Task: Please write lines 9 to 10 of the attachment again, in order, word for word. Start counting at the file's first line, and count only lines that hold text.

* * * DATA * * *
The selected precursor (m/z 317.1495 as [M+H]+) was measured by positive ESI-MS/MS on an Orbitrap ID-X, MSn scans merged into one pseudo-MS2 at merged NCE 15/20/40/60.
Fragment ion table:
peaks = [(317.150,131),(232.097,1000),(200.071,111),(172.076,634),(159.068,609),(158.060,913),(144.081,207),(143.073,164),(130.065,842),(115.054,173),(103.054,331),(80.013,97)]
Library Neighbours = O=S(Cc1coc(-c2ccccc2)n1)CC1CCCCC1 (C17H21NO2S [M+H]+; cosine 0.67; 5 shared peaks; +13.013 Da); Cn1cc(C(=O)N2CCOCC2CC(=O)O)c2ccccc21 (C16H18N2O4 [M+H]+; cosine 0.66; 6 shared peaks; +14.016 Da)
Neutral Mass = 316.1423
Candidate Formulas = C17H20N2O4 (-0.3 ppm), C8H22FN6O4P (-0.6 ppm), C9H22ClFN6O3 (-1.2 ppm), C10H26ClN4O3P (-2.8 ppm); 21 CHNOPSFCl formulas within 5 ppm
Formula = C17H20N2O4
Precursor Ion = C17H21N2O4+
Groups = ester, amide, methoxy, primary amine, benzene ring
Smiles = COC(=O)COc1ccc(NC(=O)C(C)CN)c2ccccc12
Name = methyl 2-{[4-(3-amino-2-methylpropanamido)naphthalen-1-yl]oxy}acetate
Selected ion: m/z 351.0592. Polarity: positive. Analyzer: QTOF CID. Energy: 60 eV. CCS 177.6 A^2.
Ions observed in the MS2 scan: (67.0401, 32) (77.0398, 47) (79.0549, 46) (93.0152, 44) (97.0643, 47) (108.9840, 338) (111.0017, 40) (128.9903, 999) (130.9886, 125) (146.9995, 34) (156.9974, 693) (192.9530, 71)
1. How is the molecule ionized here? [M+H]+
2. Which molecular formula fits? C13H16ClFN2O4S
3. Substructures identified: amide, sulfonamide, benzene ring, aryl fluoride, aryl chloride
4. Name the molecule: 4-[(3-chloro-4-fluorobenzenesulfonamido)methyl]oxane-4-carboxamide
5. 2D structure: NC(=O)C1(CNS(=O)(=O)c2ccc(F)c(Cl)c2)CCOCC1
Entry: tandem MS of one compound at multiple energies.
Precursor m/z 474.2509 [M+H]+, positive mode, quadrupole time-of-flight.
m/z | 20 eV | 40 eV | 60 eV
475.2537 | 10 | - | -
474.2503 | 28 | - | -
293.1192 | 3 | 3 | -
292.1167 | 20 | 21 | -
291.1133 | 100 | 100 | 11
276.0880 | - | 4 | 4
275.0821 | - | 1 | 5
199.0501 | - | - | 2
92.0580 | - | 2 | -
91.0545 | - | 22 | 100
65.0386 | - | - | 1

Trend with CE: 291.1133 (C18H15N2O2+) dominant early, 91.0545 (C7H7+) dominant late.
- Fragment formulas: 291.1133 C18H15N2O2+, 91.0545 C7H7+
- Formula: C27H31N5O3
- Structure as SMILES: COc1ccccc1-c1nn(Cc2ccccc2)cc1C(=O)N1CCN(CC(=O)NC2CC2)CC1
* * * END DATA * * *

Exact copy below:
Groups = ester, amide, methoxy, primary amine, benzene ring
Smiles = COC(=O)COc1ccc(NC(=O)C(C)CN)c2ccccc12